“The devastating effects of parental alienation syndrome are multi-dimensional and the consequences for PAS affected children reach far beyond their immature and short sighted understanding of their relationships and existence. Sadly, these children have been unwittingly betrayed and victimized by a parent whom they love and upon whom they depend. When parental alienation syndrome takes hold, children affected by parental alienation syndrome come to understand that their own self worth and needs are meaningless. This message becomes implicitely and subconsiously imprinted when the one person responsible for nurturing them (their alienating parent) is the one who is also responsible for robbing them of their sense of self, their heritage and the love of the other parent. An important subtheme to this message is that PAS affected children also come to understand that the love and obedience they have for one parent is dependent upon their rejection and vilification of the other parent”.
Dr Reena Sommer
Dr. Gardner’s 8-point Parental Alienation symptom checklist
I came across the symptoms of P.A. whilst desperately looking for some way to understand my son’s behaviour. I wanted to see if there was a way to help him come to terms with being shared. Thomas was ‘acting out’ more and more and it was obvious that there was something really troubling him that he couldn’t express verbally. He was angry with me, which I could understand and I rationalised over and over again. A child going between parents and new families is bound to have difficulties finding their place. Coming across these symptoms was my key, suddenly it became clear exactly what had been going on.
Richard A. Gardner M.D. Clinical Professor of Child Psychiatry at Columbia University College of Physicians and Surgeon, says that these are the 8 symptoms of P.A.
- The campaign of denigration.
- Weak, frivolous and absurd rationalisations for the denigration.
- Lack of ambivalence.
- The “independent thinker phenomenon.”
- Reflexive support of the alienating parent in the parental conflict.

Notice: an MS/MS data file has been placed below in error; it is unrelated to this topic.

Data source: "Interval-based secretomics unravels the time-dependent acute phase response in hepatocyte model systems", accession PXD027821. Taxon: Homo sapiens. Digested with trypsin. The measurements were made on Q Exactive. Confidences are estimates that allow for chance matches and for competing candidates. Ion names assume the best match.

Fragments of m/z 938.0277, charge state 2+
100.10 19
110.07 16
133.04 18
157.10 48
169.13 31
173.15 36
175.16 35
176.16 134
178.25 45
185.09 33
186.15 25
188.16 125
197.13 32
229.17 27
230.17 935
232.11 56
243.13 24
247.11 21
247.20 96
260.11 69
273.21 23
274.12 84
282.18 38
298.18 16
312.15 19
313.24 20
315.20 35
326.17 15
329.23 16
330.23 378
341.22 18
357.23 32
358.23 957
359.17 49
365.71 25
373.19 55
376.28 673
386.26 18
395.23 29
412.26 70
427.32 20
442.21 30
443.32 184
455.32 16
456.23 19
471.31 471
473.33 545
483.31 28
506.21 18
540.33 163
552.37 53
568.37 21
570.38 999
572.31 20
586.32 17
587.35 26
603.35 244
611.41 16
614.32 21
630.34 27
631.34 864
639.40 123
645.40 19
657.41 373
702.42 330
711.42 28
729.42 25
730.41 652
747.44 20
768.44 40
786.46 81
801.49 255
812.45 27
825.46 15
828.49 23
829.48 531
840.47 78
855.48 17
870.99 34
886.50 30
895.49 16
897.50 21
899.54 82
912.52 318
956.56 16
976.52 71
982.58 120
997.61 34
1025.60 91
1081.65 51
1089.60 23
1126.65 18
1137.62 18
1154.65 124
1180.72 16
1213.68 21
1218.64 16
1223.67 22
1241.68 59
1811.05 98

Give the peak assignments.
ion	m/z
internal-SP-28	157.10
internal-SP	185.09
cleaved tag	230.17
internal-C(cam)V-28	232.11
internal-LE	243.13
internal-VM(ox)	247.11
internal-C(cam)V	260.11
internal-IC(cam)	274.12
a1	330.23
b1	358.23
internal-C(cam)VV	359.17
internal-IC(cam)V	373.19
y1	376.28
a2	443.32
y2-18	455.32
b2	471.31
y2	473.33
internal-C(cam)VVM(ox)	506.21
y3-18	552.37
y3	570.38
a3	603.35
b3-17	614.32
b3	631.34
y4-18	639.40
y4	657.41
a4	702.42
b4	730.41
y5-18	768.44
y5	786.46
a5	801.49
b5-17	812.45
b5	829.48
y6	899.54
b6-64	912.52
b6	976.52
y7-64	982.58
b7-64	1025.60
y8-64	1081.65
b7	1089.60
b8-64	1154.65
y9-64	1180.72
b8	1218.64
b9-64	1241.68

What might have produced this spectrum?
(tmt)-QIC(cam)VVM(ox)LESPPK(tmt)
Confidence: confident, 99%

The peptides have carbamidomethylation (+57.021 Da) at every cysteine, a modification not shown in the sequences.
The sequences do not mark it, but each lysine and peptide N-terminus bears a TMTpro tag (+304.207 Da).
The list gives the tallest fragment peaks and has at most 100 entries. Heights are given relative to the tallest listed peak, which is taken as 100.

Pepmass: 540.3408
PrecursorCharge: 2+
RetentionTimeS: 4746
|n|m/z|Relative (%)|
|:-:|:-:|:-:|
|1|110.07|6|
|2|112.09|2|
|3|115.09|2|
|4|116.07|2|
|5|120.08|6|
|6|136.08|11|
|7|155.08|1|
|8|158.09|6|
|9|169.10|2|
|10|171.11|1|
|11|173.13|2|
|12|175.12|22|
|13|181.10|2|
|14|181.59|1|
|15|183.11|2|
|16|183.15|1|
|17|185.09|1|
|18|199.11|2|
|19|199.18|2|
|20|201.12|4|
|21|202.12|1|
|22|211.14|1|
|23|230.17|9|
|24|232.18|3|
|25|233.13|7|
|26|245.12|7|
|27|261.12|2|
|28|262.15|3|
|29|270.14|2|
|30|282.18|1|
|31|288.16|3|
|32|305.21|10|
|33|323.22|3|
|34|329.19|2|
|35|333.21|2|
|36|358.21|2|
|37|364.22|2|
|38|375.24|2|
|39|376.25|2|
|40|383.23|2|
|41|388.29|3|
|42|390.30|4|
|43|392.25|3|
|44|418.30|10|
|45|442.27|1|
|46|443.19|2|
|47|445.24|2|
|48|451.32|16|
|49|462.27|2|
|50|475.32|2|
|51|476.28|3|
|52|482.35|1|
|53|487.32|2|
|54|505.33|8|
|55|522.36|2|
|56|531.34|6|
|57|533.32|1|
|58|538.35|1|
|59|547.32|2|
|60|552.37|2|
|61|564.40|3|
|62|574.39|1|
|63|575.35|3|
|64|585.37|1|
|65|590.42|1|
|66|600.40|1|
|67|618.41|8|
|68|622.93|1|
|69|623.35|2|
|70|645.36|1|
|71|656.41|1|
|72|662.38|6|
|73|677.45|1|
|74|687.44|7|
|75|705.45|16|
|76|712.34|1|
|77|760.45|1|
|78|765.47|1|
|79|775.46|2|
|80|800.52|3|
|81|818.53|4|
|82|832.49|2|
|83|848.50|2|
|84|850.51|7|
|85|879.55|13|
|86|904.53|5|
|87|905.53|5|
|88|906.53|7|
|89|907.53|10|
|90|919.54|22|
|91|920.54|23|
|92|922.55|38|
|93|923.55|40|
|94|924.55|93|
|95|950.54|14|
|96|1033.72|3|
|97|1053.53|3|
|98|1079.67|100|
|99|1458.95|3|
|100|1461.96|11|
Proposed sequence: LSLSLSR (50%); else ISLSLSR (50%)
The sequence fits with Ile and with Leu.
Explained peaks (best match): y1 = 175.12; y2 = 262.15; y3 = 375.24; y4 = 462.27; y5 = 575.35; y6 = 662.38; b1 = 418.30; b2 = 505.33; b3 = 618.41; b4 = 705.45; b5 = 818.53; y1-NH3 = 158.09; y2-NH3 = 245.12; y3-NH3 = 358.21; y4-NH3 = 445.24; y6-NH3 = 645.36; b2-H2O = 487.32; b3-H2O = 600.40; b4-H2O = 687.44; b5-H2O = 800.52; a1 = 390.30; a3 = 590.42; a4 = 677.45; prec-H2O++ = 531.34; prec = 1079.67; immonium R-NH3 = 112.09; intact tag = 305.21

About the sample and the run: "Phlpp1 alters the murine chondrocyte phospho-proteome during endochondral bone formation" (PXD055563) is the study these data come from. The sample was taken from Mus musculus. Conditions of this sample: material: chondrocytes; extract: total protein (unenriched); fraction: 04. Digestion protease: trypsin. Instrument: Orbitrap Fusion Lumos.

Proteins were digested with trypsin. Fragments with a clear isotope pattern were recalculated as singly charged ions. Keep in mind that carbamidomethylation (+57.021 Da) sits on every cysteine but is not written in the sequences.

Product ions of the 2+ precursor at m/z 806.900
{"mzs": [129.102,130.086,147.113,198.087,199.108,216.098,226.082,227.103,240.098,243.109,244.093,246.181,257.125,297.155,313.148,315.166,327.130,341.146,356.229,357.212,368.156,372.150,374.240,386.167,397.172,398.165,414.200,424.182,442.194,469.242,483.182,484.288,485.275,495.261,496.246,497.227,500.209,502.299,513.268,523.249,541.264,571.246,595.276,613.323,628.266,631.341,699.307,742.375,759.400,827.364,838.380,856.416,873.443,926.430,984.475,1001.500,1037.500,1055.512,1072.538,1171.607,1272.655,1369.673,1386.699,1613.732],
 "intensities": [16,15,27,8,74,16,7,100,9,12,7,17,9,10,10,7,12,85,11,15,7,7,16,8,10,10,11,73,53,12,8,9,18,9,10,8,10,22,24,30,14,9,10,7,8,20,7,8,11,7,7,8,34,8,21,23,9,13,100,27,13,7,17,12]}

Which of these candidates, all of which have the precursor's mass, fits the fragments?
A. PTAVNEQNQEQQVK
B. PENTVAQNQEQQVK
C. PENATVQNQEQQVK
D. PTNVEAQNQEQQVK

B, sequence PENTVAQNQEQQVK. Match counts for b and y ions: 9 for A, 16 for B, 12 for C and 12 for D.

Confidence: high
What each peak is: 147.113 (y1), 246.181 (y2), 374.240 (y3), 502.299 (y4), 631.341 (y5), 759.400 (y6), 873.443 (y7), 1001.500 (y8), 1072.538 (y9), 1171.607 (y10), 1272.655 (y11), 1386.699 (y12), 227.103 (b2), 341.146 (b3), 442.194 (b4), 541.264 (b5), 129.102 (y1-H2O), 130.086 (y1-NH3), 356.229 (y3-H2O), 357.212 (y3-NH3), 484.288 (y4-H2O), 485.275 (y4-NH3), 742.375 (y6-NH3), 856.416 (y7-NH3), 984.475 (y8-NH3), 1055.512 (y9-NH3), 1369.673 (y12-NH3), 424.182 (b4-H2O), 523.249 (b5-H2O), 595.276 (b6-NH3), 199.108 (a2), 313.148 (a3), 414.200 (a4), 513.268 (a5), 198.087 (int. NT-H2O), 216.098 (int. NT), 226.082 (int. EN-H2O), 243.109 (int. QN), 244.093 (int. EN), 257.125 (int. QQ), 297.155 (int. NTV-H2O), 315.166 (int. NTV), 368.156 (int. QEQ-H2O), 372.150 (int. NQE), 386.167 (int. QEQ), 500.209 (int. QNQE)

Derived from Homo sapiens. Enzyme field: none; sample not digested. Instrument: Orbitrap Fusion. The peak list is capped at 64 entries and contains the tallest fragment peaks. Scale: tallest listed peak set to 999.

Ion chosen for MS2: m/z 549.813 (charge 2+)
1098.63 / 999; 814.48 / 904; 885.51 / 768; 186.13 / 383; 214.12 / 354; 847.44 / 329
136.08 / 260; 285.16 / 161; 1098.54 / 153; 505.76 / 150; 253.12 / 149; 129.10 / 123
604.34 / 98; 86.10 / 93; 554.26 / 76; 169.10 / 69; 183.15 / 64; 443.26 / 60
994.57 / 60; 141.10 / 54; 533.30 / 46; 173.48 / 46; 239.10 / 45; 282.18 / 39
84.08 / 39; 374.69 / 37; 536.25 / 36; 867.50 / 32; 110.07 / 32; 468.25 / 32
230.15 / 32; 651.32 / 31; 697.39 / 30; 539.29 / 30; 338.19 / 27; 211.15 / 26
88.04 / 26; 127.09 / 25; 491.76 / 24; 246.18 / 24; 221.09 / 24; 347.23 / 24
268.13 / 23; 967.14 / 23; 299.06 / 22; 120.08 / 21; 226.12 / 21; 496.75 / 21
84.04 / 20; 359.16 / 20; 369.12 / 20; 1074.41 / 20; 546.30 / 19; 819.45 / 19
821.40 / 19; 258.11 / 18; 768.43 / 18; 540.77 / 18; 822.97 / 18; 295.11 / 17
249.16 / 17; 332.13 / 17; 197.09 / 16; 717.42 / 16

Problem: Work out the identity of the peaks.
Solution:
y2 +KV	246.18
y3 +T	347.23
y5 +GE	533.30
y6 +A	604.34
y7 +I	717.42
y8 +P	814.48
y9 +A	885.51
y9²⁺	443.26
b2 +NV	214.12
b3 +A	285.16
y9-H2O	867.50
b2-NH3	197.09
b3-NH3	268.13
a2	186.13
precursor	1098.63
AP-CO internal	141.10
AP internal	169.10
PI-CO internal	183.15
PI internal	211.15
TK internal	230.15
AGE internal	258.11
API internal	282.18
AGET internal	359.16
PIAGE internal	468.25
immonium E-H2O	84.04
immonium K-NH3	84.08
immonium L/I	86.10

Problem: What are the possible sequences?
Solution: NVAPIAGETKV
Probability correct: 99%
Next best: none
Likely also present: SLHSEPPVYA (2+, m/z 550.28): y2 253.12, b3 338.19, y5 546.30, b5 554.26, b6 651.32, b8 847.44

- Actions of guilt over cruelty to and/or exploitation of the alienated parent.
- The presence of borrowed scenarios.
- The spread of animosity to the extended family and alienated parent1.The campaign of denigration
For more detailed description of these symptoms, go to our Parental Alienation Checklist page.
Thank you Dr. Baker for validating my experience of parental alienation
Whilst looking online for PA sites, I came across Dr Baker who has made a study of adult children who suffered from parental alienation, she interviewed 40 adult children and has done much research on PA. It was so very validating for me to watch a professional person actually acknowledge the existence of parental alienation. We have, over the last few years, been told that either emotional abuse is not dealt with (to busy attending to physical abuse!) or that PA is not recognised but is called other things. The legal profession, social services, CAFCASS, friends and schools, none of the professionals that dealt with us actually recognise PA.
Around 2 years ago, when I discovered that what was happening to me had happened to other people too, I cried, I cried out of relief that someone else knew what was happening. All of a sudden I could see the pattern, all the symptoms that we had experienced were being ticked off the list. Today, listening to Dr Baker talk was the first time that a professional has spoken ‘to me’, it is such a relief to know that someone is out there researching the effect that alienation has.
Knowing that I was not alone or that I was not going crazy whilst feeling like it must be something I was doing and yet there was nothing I could do has been so difficult to try and get my head around. Just how do you stop your child slipping away from you and slowly the invisible ties feel like they are being undone when you have no contact and no address ?
All I can do is keep writing this blog with the hope that one day Thomas will read this.